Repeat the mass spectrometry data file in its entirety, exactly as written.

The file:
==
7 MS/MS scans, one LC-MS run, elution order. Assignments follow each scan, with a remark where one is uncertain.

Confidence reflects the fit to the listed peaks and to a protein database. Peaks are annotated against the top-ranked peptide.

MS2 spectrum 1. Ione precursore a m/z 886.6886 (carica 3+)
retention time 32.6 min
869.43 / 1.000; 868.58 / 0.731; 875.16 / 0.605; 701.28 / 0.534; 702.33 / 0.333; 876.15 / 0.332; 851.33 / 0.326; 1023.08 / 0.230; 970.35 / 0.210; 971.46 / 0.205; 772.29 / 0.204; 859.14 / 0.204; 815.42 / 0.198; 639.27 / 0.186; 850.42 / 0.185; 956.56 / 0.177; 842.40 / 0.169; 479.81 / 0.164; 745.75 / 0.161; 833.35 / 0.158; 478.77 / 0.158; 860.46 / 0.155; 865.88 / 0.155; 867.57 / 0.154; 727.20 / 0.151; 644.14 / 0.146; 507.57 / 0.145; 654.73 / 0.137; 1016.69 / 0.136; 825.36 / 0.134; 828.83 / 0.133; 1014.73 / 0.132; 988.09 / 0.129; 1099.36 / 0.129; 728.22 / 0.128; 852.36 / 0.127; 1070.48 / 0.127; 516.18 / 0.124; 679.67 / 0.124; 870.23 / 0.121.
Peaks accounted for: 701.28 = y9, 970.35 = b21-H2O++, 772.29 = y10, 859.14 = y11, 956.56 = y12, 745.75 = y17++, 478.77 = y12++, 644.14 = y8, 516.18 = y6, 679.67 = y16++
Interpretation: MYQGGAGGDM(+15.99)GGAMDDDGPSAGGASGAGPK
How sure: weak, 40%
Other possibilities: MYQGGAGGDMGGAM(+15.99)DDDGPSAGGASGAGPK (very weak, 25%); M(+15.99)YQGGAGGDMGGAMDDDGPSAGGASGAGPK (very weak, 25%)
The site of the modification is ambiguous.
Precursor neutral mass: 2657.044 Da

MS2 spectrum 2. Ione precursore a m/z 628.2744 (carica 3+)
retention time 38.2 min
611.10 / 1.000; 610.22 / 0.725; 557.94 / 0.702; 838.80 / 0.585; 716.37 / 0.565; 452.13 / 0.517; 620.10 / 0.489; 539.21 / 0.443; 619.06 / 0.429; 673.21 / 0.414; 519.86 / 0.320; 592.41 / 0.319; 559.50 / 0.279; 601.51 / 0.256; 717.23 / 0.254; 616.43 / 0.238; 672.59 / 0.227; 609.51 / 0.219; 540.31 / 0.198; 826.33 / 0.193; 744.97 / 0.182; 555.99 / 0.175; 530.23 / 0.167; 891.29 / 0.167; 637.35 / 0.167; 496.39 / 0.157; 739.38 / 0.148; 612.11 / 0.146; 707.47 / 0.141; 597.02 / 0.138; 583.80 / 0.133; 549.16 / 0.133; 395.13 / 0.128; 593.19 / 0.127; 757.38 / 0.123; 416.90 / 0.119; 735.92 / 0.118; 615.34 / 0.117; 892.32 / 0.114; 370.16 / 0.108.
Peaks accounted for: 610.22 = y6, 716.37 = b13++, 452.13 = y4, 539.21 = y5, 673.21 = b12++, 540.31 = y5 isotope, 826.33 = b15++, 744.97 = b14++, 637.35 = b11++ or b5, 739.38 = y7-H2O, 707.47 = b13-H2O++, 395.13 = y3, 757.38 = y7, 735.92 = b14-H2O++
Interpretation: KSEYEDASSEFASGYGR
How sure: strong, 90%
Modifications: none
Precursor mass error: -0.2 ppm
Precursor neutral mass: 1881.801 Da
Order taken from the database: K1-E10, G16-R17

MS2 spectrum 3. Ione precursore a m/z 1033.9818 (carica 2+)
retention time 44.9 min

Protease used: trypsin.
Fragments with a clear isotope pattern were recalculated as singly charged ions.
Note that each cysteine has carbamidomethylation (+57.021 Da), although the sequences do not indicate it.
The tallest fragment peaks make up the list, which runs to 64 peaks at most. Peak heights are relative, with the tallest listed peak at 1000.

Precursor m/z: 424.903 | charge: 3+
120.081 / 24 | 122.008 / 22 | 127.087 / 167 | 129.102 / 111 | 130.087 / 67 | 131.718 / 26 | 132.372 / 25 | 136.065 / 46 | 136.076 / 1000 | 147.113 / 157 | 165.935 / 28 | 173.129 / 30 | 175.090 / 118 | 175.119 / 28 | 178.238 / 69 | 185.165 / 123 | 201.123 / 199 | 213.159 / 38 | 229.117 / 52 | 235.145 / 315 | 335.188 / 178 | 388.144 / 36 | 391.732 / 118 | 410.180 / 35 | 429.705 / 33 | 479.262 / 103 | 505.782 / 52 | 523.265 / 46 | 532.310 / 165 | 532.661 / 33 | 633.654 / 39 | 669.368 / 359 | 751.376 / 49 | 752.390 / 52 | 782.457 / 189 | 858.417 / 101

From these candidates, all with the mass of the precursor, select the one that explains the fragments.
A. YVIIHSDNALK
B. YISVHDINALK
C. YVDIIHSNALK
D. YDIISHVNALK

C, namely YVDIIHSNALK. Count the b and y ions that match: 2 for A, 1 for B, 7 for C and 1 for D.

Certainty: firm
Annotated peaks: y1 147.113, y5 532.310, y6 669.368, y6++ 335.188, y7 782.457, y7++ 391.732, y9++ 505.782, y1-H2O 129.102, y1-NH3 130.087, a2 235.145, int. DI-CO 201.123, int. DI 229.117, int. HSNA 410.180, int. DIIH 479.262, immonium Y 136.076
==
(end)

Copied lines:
7 MS/MS scans, one LC-MS run, elution order. Assignments follow each scan, with a remark where one is uncertain.

Confidence reflects the fit to the listed peaks and to a protein database. Peaks are annotated against the top-ranked peptide.

MS2 spectrum 1. Ione precursore a m/z 886.6886 (carica 3+)
retention time 32.6 min
869.43 / 1.000; 868.58 / 0.731; 875.16 / 0.605; 701.28 / 0.534; 702.33 / 0.333; 876.15 / 0.332; 851.33 / 0.326; 1023.08 / 0.230; 970.35 / 0.210; 971.46 / 0.205; 772.29 / 0.204; 859.14 / 0.204; 815.42 / 0.198; 639.27 / 0.186; 850.42 / 0.185; 956.56 / 0.177; 842.40 / 0.169; 479.81 / 0.164; 745.75 / 0.161; 833.35 / 0.158; 478.77 / 0.158; 860.46 / 0.155; 865.88 / 0.155; 867.57 / 0.154; 727.20 / 0.151; 644.14 / 0.146; 507.57 / 0.145; 654.73 / 0.137; 1016.69 / 0.136; 825.36 / 0.134; 828.83 / 0.133; 1014.73 / 0.132; 988.09 / 0.129; 1099.36 / 0.129; 728.22 / 0.128; 852.36 / 0.127; 1070.48 / 0.127; 516.18 / 0.124; 679.67 / 0.124; 870.23 / 0.121.
Peaks accounted for: 701.28 = y9, 970.35 = b21-H2O++, 772.29 = y10, 859.14 = y11, 956.56 = y12, 745.75 = y17++, 478.77 = y12++, 644.14 = y8, 516.18 = y6, 679.67 = y16++
Interpretation: MYQGGAGGDM(+15.99)GGAMDDDGPSAGGASGAGPK
How sure: weak, 40%
Other possibilities: MYQGGAGGDMGGAM(+15.99)DDDGPSAGGASGAGPK (very weak, 25%); M(+15.99)YQGGAGGDMGGAMDDDGPSAGGASGAGPK (very weak, 25%)
The site of the modification is ambiguous.
Precursor neutral mass: 2657.044 Da

MS2 spectrum 2. Ione precursore a m/z 628.2744 (carica 3+)
retention time 38.2 min
611.10 / 1.000; 610.22 / 0.725; 557.94 / 0.702; 838.80 / 0.585; 716.37 / 0.565; 452.13 / 0.517; 620.10 / 0.489; 539.21 / 0.443; 619.06 / 0.429; 673.21 / 0.414; 519.86 / 0.320; 592.41 / 0.319; 559.50 / 0.279; 601.51 / 0.256; 717.23 / 0.254; 616.43 / 0.238; 672.59 / 0.227; 609.51 / 0.219; 540.31 / 0.198; 826.33 / 0.193; 744.97 / 0.182; 555.99 / 0.175; 530.23 / 0.167; 891.29 / 0.167; 637.35 / 0.167; 496.39 / 0.157; 739.38 / 0.148; 612.11 / 0.146; 707.47 / 0.141; 597.02 / 0.138; 583.80 / 0.133; 549.16 / 0.133; 395.13 / 0.128; 593.19 / 0.127; 757.38 / 0.123; 416.90 / 0.119; 735.92 / 0.118; 615.34 / 0.117; 892.32 / 0.114; 370.16 / 0.108.
Peaks accounted for: 610.22 = y6, 716.37 = b13++, 452.13 = y4, 539.21 = y5, 673.21 = b12++, 540.31 = y5 isotope, 826.33 = b15++, 744.97 = b14++, 637.35 = b11++ or b5, 739.38 = y7-H2O, 707.47 = b13-H2O++, 395.13 = y3, 757.38 = y7, 735.92 = b14-H2O++
Interpretation: KSEYEDASSEFASGYGR
How sure: strong, 90%
Modifications: none
Precursor mass error: -0.2 ppm
Precursor neutral mass: 1881.801 Da
Order taken from the database: K1-E10, G16-R17

MS2 spectrum 3. Ione precursore a m/z 1033.9818 (carica 2+)
retention time 44.9 min

Protease used: trypsin.
Fragments with a clear isotope pattern were recalculated as singly charged ions.
Note that each cysteine has carbamidomethylation (+57.021 Da), although the sequences do not indicate it.
The tallest fragment peaks make up the list, which runs to 64 peaks at most. Peak heights are relative, with the tallest listed peak at 1000.

Precursor m/z: 424.903 | charge: 3+
120.081 / 24 | 122.008 / 22 | 127.087 / 167 | 129.102 / 111 | 130.087 / 67 | 131.718 / 26 | 132.372 / 25 | 136.065 / 46 | 136.076 / 1000 | 147.113 / 157 | 165.935 / 28 | 173.129 / 30 | 175.090 / 118 | 175.119 / 28 | 178.238 / 69 | 185.165 / 123 | 201.123 / 199 | 213.159 / 38 | 229.117 / 52 | 235.145 / 315 | 335.188 / 178 | 388.144 / 36 | 391.732 / 118 | 410.180 / 35 | 429.705 / 33 | 479.262 / 103 | 505.782 / 52 | 523.265 / 46 | 532.310 / 165 | 532.661 / 33 | 633.654 / 39 | 669.368 / 359 | 751.376 / 49 | 752.390 / 52 | 782.457 / 189 | 858.417 / 101

From these candidates, all with the mass of the precursor, select the one that explains the fragments.
A. YVIIHSDNALK
B. YISVHDINALK
C. YVDIIHSNALK
D. YDIISHVNALK

C, namely YVDIIHSNALK. Count the b and y ions that match: 2 for A, 1 for B, 7 for C and 1 for D.

Certainty: firm
Annotated peaks: y1 147.113, y5 532.310, y6 669.368, y6++ 335.188, y7 782.457, y7++ 391.732, y9++ 505.782, y1-H2O 129.102, y1-NH3 130.087, a2 235.145, int. DI-CO 201.123, int. DI 229.117, int. HSNA 410.180, int. DIIH 479.262, immonium Y 136.076